(Joe Brown, The Tampa Tribune, 2/15/15) — Last week, like millions of Americans, I decided to buy a Powerball ticket. While I was shopping at my local Publix, there was one customer ahead of me at the lottery terminal when the machine went dead — probably a result of overheated demand.

“If you want, you can use the machine next door in our liquor store,” the clerk informed us, which once again reminded me of one of the more absurd, outdated laws in Florida.

Two years ago, my neighborhood Publix underwent extensive renovation, even closing its pharmacy for more than a month. When it was completed it had a new deli, a coffee bar and a liquor store next door.

I joked with one of the managers that I had to relearn where many items were located in the remodeled store. Then I asked him why they didn’t put the liquor in the main store along with the expanded wine selection.

“Because it’s against the law,” he replied.

Before that, I never had given much thought to why, for instance, the Sam’s Club I frequent had a separate liquor store next door. I learned that the law requiring this division between, say, vodka and vegetables goes back to 1935, when each state was allowed to enact statutes to deal with the repeal of Prohibition.

This liquor-separation law is one of the more visible examples of how government regulations can burden businesses. If stores like Publix want to sell liquor, they have to build a separate shop next door.

It’s only a wall, but it surely adds to construction costs. They also have to pay another clerk or two to operate it when employees in the main store could perform the stocking and checkout duties.

Last year, some state lawmakers proposed legislation that would allow consumers to buy distilled spirits in the same store where they now can buy beer and wine, something already allowed in 34 other states. I figured it would be a no-brainer in a Republican-controlled Legislature with many members who complain about regulatory burdens on the state’s businesses. In the end, however, intense lobbying by liquor store chains and convenience store interests won out, and the law remained in place. Smaller-government rhetoric lost out to big-lobbyist reality.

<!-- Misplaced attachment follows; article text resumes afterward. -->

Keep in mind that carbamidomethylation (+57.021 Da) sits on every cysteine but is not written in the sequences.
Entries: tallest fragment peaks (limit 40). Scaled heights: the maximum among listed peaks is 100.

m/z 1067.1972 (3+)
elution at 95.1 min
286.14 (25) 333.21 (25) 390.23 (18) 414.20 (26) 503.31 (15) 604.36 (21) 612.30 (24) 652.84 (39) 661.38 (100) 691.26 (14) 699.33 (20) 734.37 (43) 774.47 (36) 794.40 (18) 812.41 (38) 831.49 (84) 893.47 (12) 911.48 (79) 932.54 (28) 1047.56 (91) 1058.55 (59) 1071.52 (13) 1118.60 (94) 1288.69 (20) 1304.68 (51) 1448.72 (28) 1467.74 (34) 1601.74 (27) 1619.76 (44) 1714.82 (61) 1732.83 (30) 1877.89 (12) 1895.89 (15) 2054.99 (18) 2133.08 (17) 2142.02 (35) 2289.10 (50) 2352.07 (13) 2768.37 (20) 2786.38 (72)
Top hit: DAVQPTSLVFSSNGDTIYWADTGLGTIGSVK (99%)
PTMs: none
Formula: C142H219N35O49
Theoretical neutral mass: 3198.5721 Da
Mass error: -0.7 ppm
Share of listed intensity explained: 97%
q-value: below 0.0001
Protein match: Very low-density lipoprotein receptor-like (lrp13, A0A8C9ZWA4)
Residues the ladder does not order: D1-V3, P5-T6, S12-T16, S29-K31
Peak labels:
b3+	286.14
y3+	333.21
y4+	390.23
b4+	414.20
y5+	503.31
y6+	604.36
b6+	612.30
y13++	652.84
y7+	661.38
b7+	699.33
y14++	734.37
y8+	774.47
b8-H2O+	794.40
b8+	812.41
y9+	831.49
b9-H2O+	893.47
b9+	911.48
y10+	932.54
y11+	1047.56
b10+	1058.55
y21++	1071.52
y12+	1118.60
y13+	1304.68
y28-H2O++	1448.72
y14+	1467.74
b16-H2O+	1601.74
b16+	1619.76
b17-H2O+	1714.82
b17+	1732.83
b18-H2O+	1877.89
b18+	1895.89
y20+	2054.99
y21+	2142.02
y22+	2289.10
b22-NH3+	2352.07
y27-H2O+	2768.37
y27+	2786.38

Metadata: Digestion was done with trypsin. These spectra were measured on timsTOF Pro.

A new proposal sponsored by three state representatives has emerged for this year’s legislative session that would allow Floridians to buy a half-gallon of milk and a half-pint of bourbon in the same store.

A few county sheriffs, however, want the law to remain, with the excuse that it keeps underage drinkers from having access to the hard stuff. Pinellas County Sheriff Bob Gualtieri is not one of them.

“It’s a dollars issue. It’s not a public safety issue,” said Gualtieri. “Is it any easier for them now to steal a bottle of wine or beer?”

No, because the same safeguards that grocery chains and big-box stores use to keep wine and beer out of the hands of teens likely would apply to the hard stuff.

And according to a 2011 study by the Centers for Disease Control, most underage drinkers report getting their alcohol from adults, such as a fraternity brother of legal drinking age.

The main issue here is burdening retailers with a costly, outdated law. And with so many other states allowing customers to get tequila and tomatoes at the same place on the same shopping trip, the opposition to changing this statute has little to stand on except a reluctance to change.

When we consider all of the other matters facing the state, the liquor-separation law is a minor (no pun intended) one, but it’s symbolic of how all the talk by some lawmakers about the need for regulatory reform often falls short when confronted by entrenched interests.

A change to this 80-year-old statute would be too late for my local Publix, but it can help other businesses in the future.

That’s why the Legislature should, to paraphrase President Reagan, tear down this wall that keeps shoppers from buying booze in the same store where they get their groceries.